Chronicles of Life with Multiple Sclerosis
Starting a new drug is always an adventure. The list of side effects are often repetitive and sometimes the SNARK just has to be released.
What is Baclofen?
A muscle relaxer and an anti-spastic agent used to treat muscle symptoms caused by multiple sclerosis, including spasm, pain, and stiffness.
Important information about Baclofen
- Baclofen may impair your thinking or reactions.
- Be careful if you drive or do anything that requires you to be alert.
Pass me the remote.
- Drinking alcohol can increase certain side effects.
Let me guess, being alert and having balance?
- Do not use Baclofen at a time when muscle tone is needed to assure safe balance and movement, it may endanger your physical safety to be in a state of reduced muscle tone.
When exactly would someone “choose” falling down?
Stunt double is not on my resume.
- Using Baclofen may increase your risk of developing an ovarian cyst.
I’m good here. Fresh outta ovaries.
- You should not use Baclofen if you are allergic to it.
Ummm. Is there a way to know this before I take it?
bwahaha you are made of win.
Other side effects include:
its recommended that you remain prostrate, in a pile of kittens, within view of a tv, in a location with quality internet access. Failure to do so can cause the drug to seem ineffective.
consult your doctor when they aren’t in a bad mood and think you’re imagining your symptoms.
Or people on pain meds that make them babbling crazy people without taking away the pain. WOOT! Ahem. I may or may not be referring to myself.
One of the hardest things to learn to live with when diagnosed with a chronic illness is the unavoidable need to rely on others. Friends, family, doctors, insurance companies, you are inevitably at the whim of others.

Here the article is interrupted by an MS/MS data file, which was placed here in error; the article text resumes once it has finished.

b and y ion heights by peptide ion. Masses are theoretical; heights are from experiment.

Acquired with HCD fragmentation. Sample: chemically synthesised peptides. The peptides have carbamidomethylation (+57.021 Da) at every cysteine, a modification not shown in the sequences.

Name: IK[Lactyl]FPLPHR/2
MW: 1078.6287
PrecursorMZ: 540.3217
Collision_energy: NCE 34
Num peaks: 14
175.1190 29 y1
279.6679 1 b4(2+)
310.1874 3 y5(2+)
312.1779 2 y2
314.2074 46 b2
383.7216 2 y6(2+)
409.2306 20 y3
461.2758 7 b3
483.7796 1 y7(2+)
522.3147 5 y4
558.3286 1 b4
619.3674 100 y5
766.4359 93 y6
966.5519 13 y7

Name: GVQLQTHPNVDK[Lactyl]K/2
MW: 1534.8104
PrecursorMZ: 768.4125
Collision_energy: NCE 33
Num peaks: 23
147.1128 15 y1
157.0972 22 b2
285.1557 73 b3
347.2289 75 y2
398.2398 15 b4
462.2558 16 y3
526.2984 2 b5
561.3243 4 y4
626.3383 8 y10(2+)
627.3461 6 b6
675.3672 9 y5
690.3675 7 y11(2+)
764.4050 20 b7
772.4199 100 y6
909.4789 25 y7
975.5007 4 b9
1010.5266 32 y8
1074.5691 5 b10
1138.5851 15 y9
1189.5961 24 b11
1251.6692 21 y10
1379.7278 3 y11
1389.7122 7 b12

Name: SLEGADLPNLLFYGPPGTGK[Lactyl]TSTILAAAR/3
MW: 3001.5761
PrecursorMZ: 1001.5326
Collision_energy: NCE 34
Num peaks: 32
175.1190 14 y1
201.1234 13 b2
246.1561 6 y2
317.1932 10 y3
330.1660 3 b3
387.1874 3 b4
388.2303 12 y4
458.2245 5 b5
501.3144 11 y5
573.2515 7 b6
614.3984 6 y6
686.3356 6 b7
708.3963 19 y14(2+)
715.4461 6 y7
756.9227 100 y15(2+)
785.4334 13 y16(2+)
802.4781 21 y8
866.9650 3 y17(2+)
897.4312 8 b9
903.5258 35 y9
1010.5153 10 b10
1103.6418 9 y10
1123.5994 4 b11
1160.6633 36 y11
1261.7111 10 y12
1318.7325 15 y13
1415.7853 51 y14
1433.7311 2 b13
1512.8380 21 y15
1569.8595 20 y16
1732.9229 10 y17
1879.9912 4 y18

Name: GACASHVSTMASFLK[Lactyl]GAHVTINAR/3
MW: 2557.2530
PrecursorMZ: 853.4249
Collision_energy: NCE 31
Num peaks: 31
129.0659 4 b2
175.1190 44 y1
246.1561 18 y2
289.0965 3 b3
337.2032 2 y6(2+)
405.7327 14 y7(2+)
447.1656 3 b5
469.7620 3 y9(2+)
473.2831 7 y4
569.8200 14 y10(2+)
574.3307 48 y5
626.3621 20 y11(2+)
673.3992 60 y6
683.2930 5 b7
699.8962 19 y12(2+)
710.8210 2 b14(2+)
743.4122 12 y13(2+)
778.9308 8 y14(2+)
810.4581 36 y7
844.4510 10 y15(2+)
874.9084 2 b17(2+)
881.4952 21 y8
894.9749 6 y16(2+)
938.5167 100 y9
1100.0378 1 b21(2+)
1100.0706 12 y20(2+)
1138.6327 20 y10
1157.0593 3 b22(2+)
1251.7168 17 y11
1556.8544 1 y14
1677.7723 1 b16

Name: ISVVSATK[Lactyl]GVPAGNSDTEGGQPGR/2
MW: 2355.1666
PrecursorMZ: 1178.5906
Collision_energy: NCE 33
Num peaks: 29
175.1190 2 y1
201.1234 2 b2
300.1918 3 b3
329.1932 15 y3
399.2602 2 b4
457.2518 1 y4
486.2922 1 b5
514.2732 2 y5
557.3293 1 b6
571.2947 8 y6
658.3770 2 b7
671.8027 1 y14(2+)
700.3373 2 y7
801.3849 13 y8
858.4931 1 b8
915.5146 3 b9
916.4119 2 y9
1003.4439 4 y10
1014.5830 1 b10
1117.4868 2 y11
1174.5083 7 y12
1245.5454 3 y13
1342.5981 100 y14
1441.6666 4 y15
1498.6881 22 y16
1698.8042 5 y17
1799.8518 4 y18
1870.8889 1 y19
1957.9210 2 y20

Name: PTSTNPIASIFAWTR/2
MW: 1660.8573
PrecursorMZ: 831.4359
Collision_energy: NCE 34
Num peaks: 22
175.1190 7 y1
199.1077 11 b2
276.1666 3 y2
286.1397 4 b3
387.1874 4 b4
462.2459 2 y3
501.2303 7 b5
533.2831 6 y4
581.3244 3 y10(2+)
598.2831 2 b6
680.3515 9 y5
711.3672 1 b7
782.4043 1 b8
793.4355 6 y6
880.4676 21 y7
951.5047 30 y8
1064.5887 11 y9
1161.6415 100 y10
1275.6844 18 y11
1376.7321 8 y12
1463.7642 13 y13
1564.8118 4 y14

In many ways it can be positive. You learn to trust, to accept, and to communicate (that last one has yet to happen in my case). When it comes to doctors and insurance companies you learn how to be assertive, even when you’re in pain. You learn to trust your instincts despite being told you don’t know what you’re talking about. You learn to search for what you need and keep trying to find a way even though it seems impossible to find.
This is all stuff you’ve heard. Its everything the support material reminds you, your friends say to empower you, therapists tell you, your doctor says while smiling and patting you on the back on the way out of the office. The negative is a positive! yah! Its true, in some way, but there’s a lot they don’t tell you, probably because they don’t know or can’t understand.
Feeling powerless in a situation is something every human being goes through at one time or another. Some more often than others. When it becomes the unavoidable background music to your life, however, its a whole different story. Its not to say that we don’t fight, don’t take control in as many ways we can, cause we do. It is that no matter what control has been lost and dealing with that is a forever struggle that lives inside you (literally).
It begins with your body. You take your medication, you eat well, you exercise, but despite the positive impact these actions can have, you are still at the whim of the illness. Your loved ones love you, and the initial impact of a diagnosis can be as jarring and painful for them as it is for you. There is a difference there though. You continue down that path dictated by your illness and, though they are there for you, they are still in control of providing the support you are asking for, tolerating the depression and anger that comes and goes with every incident, and able to step away when they can’t deal with it. Though it should be noted that life is surely messing with their control as well and we can’t ignore that even a little.